Chairman’s letter

Virginia M. Rometty

Chairman, President and
Chief Executive Officer


Innovation, transformation and leadership

More than at any time in recent history, governments, businesses and individuals are examining how companies operate. They are voicing concern over how personal data is being handled and protected, the potential misuse of technology platforms, and the impact of automation and AI on jobs. They are also examining the diversity and inclusion practices of these companies.

The world, in other words, is deeply in need of organizations that act responsibly. At IBM, for more than a century, we have sought to earn and keep the trust of our clients, partners, employees and with the people in the many thousands of communities where we live and work. Indeed, that trust is why governments around the world choose us to run systems and services that serve their citizens. It also is why 95 percent of Fortune 500 companies rely on IBM to handle their data.

In this report, you will read about our Corporate Responsibility efforts to reform education, protect the environment and advance new models for inclusion and diversity. Yet, crucially, you will also read about an area where there is increasing need for corporate responsibility — our advocacy for trust and transparency in the technology industry — and beyond.

Indeed, as we continue to change the way the world works, we have turned our decades of experience into a formal set of guidelines: IBM’s Principles of Trust and Transparency.

These principles make clear how IBM has earned our reputation as a responsible steward of data, and they provide a guidebook for how all companies can do the same — how they can design and deploy new technologies in a way that advances the march of societal progress.

Our Principles state:

The Purpose of AI is to Augment Human Intelligence: We believe the real value in AI lies in its ability to augment — not replace — human expertise. That belief is reflected in the technologies we build and bring to market. We recognize that AI will change every job in some way. That is why we have been investing in training IBM employees in new, in-demand skills and advocating for new approaches to skills education, including the P-TECH educational model.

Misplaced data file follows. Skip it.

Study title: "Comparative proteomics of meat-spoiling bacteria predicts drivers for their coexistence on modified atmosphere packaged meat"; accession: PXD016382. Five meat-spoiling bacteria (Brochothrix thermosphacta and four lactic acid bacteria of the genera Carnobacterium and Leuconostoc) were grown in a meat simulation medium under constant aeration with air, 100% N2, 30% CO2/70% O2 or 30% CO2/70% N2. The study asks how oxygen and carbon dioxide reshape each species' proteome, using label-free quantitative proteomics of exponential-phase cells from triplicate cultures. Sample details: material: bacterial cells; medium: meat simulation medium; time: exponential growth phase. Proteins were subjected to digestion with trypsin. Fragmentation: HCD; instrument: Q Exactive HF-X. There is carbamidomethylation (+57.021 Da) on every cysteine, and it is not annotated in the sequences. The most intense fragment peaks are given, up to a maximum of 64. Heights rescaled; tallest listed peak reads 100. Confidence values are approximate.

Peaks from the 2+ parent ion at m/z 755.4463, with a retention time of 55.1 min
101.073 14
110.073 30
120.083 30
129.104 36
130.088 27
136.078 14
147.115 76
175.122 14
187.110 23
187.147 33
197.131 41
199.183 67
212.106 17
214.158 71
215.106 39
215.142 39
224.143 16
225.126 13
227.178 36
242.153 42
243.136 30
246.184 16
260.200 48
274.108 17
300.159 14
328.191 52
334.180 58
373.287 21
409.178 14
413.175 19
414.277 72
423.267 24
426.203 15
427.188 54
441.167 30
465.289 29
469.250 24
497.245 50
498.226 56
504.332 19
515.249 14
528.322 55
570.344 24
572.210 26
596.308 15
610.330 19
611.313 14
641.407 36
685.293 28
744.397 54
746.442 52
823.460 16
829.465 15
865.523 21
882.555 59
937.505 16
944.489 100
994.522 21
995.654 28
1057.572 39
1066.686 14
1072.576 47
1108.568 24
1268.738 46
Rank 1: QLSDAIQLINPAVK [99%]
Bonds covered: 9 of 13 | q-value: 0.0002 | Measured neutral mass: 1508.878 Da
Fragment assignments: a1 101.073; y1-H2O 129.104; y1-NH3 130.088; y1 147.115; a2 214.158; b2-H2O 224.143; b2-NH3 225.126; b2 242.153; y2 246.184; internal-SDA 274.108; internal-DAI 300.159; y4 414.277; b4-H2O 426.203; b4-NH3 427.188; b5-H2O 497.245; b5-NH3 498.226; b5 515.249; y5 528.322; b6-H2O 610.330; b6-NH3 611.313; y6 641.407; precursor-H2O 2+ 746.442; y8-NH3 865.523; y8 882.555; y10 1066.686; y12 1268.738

Data and Insights Belong to Their Creator: Trust in the promise of the digital economy can only be earned through responsible and transparent data practices. IBM is dedicated to the protection of our clients’ data and to harnessing its power to expand prosperity and opportunity. We firmly believe that a client’s data and the unique insights derived from that data belong to that client.

New Technology, including AI Systems, Must Be Transparent and Explainable: Society will only trust a technology that can be understood. Technology companies must be clear about who trains their AI systems, what data was used in that training and, most importantly, what went into the algorithm’s recommendations. IBM also believes that while bias can never be fully eliminated, and our work to eliminate it will never be complete, we and all companies advancing AI have an obligation to address it proactively.

IBM’s Principles are a reflection of a new era, one where technology increasingly influences every aspect of society, from how government services are delivered, how we shop and entertain ourselves, to how children learn and physicians treat patients. We invite all companies, not just tech companies, to adopt these principles for their own use.

This is not a new endeavor for IBM. From our company’s start, IBM has adopted policies that promote inclusion and treat people with dignity and respect.

That legacy continues today — from our commitment to genetics privacy and LGBTQ equality for our employees to advocating for public policies that reflect our values. For example, in 2017, we took positions against the revocation of DACA and against a discriminatory “bathroom bill” in Texas. We also reaffirmed our support for U.S. participation in the Paris Agreement on climate change.

IBM is consistently recognized as a corporate responsibility leader — from the Just 100 and Fortune Change the World to the 100 Best Corporate Citizens. I am proud to say that in 2018 IBM was once again honored to receive the Catalyst Award for leadership in building a diverse and inclusive workplace — the only tech company honored in the past 20 years and the only company ever to have won the award four times.

We believe that IBM’s policies, practices and programs offer compelling evidence for optimism: As more companies begin to adopt similar approaches, a new era of global prosperity and progress becomes possible.

Ginni Rometty
Chairman, President and Chief Executive Officer, IBM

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